“And then but, of course, we do have a booming tourism industry that I think we need to protect and make sure it’s alive and well, too. With that, we need to be able to make sure that when we get people here that they have things to do and places to see so that they can return again to see more or tell their friends and family to come and visit Alberta, too.”

The way he sees it, they aren’t necessarily mutually-exclusive fields. They can serve each other. He hopes to direct his ministry so that it can partner with entrepreneurs and organizations and other stakeholders to facilitate the development of opportunities for both industry and recreation.

Furthermore, he wants to do more recreation and conservation strategizing for Alberta’s Crown lands with expansion of trails, campsites and other public land use activities.

Along with that, he wants to improve the infrastructure services in places like Kananaskis, Canmore, Waiparous Creek, Crowsnest Pass and other high-traffic recreational areas.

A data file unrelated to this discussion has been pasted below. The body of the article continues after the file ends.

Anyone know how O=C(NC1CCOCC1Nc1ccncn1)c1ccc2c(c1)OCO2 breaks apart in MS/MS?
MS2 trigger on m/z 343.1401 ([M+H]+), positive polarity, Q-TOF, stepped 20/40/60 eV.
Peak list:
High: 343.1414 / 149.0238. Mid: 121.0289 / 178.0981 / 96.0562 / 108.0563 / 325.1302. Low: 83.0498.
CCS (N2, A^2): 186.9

He also spoke of his interest in staying connected with the Ministry of Environment and Protected Areas helmed by Rebecca Schulz. The two ministries have a lot of overlap, he said, with occasionally competing interests. Ultimately, they need to be able to work closely together.

“We may be at times at odds, but I think overall, we have a lot more in common than not. It’ll work good together. We both have our mandates and our jobs to do, but in the end, we both have to have things happening on the landscape.”

He vowed also to make improvements with Alberta’s wildland firefighting program, including learning different styles from other jurisdictions and employing new technologies.

By Scott Hayes, Local Journalism Initiative Reporter

Original Published on Jul 27, 2023

This item reprinted with permission from    The Fitzhugh    Jasper, Alberta

Comments are Welcome - Use the 'Join the Discussion' above any replies, or 'TheRegional / Chat' below replies. Both links take you to the same place. You will be asked to become a registered user if you are not one already - Posts are moderated